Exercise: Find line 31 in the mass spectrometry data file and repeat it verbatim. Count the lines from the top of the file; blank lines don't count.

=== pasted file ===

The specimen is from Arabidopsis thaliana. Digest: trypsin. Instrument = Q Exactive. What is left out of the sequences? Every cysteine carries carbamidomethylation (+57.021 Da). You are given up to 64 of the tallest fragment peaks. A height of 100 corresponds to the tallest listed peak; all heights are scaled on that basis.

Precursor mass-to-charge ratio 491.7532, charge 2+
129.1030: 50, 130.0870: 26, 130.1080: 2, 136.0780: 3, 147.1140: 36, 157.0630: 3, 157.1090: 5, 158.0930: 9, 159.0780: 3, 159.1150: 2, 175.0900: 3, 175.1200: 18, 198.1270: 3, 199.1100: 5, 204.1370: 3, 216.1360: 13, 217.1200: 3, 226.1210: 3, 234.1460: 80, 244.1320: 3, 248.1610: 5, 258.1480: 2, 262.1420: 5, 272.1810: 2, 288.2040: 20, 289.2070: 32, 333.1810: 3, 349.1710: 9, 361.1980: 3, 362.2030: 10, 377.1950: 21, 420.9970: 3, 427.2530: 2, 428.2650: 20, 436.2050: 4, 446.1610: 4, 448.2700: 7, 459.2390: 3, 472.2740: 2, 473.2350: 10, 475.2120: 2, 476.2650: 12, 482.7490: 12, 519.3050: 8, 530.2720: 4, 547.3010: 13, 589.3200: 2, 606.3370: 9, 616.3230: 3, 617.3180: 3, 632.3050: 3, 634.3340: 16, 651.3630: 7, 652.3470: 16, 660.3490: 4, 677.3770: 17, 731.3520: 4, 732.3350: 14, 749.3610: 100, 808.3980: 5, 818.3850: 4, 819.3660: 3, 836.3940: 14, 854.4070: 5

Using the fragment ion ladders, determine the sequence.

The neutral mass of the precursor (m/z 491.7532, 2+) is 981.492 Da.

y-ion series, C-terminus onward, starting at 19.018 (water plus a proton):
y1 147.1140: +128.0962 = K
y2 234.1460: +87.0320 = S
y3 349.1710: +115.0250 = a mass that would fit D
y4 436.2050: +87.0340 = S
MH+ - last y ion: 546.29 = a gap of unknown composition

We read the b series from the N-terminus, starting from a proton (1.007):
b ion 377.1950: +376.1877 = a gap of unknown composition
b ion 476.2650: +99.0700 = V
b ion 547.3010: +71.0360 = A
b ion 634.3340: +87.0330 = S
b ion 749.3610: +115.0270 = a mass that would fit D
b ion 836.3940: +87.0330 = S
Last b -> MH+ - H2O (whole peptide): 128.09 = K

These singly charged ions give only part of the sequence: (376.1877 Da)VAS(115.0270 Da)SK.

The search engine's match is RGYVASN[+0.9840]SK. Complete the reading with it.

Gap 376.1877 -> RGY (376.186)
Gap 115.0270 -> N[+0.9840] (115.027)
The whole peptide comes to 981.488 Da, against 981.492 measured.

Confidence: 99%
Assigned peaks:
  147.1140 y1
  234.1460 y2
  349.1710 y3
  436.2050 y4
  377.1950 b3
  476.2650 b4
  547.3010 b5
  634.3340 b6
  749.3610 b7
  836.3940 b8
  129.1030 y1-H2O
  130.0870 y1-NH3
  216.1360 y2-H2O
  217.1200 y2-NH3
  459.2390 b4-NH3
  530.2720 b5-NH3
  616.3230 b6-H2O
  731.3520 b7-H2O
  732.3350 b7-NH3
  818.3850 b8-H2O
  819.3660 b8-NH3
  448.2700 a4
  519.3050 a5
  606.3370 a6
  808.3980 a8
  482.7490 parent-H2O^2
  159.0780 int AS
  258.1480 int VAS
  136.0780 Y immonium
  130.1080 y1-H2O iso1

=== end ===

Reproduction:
  377.1950 b3